This article looks at a parallel between RPGs and board games that I find interesting, but fair warning: If the last time you played a board game was a session of LCR with your grandma in 1982, it may not be as interesting to you.
So: board games and downtime.
In board games (and card games), “downtime” is the time you spend sitting around waiting for it to be your turn again, and it’s usually — though not always — a problem. In some games, you have a lot of interesting things to think about between turns, or there’s interaction between players that keeps you involved when it’s not your turn, and downtime isn’t a problem; in others, the game is designed to mitigate downtime from the outset (simultaneous actions, etc.).
In general, if a board game has too much downtime it’s the game designer’s fault. Something in the rules, or a combination of things, means that there’s a lot of wasted time built into the game — and that’s a problem, because downtime is usually boring.
The one major exception is when you play with someone who suffers from “analysis paralysis,” a terrible condition I’m sometimes afflicted with. In layman’s terms, it’s called “Taking way too damned long on your turn.” Board game designers can try to mitigate analysis paralysis, too, but there’s really no way to control what players do with the game once it’s published.
So how does this connect to RPGs and GMing? Because RPGs often have the same problem, sometimes for similar reasons, but in every case but one there’s an awesome built-in correction mechanism that doesn’t exist in board games: you, the GM.
In an RPG context, downtime still means the time waiting for your turn to come up again, but things are much more fluid. Many scenes involve multiple players, and the level of interaction for everyone is high. Watching other people roleplay is also generally more interesting than watching other people take their turns in a board game, too.
But the big difference between RPGs and board games in this area is that when you’re playing an RPG, there’s a leader: you, the GM. That leader is responsible for watching the table, assessing their players’ respective interest levels, and intervening in an organic way when someone isn’t getting enough spotlight time — IE, is mired in boring downtime.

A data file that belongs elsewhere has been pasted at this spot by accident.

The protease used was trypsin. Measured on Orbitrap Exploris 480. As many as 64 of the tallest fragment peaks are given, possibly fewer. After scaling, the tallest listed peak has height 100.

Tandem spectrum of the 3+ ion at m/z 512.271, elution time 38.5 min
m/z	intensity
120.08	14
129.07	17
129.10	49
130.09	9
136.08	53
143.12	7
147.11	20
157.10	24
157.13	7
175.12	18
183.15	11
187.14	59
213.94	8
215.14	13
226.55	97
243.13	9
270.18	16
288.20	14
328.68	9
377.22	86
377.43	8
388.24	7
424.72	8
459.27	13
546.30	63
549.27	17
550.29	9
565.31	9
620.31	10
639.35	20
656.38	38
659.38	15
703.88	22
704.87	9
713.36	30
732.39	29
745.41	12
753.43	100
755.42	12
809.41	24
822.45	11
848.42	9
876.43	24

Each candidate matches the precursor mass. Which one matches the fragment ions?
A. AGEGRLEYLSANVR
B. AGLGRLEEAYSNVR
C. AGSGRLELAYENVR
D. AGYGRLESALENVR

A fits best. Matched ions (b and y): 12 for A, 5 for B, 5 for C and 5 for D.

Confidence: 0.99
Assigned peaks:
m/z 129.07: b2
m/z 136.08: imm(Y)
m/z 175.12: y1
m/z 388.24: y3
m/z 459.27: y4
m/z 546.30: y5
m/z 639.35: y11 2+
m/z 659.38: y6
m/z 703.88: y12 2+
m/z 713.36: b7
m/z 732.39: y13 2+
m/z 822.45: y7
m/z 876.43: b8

The clearest example of this is splitting the party: If you, as the GM, focus on one sub-group for an hour straight, you can be the other sub-group is going to be stacking dice, playing Xbox games, or slitting their own wrists. So you jump back and forth between the two sub-groups, trying to keep everyone engaged and ensure that both sub-groups get roughly equal spotlight time (and have roughly equal, largely unavoidable, downtime).
This is awesome — it’s a huge advantage that roleplaying has over many, many forms of entertainment, including board games. But it breaks down in one critical area, and it’s one that brings me full circle to “It’s the designers’ fault.”
Even though one player is in the spotlight on their turn, combat is fundamentally interactive: PCs get attacked, actions are held to enable team efforts, characters are revived, and lots and lots of stuff happens all the time. On paper, it doesn’t sound like combat would be the aspect of RPGs where downtime is most likely to creep in, but in my experience it is.
Why? Because unlike almost every other part of a session, the GM can’t really step in to make it interesting for players who aren’t directly involved in the action. In most RPGs, the combat system is a different animal from the rest of the game: time is measuring in miniscule increments, every second matters, actions tend to be more complex and involve more mechanics, and rigid turn order is followed to ensure that everyone gets a shot at doing something cool and interesting. As a GM, that’s hard to mess with.
Any RPG that features tactical combat — D&D 3e and 3.5e being the poster children here, with combats that regularly require hours of real time to resolve seconds of game time — is going to suffer from a downtime problem.
There are lots of ways to speed up combat in games where this is an issue, and groups can do things like agree on an “on deck” system to try to ensure that turns move quickly and downtime is minimized, but ultimately it’s not a completely solvable problem. I wince when I think back to the D&D game where my friend Jaben seemed to spend about an hour in every combat with his character immobilized and unable to act — or have fun.
And ultimately, this is a design problem. It’s not unique to recent editions of D&D, and I’m sure there are folks out there who find what I consider boring downtime in games where combat takes forever to be fascinating and entertaining, but I bring this one back to the designers:
If you created an RPG that fosters downtime, you screwed up.
Building pointless downtime into your game is a failure whether it’s a board game or an RPG, even if the rest of the game is the best thing since sliced bread.
And what really makes me scratch my head is this: If I’m right that downtime is largely the fault of game designers, why do we, as consumers, put up with it?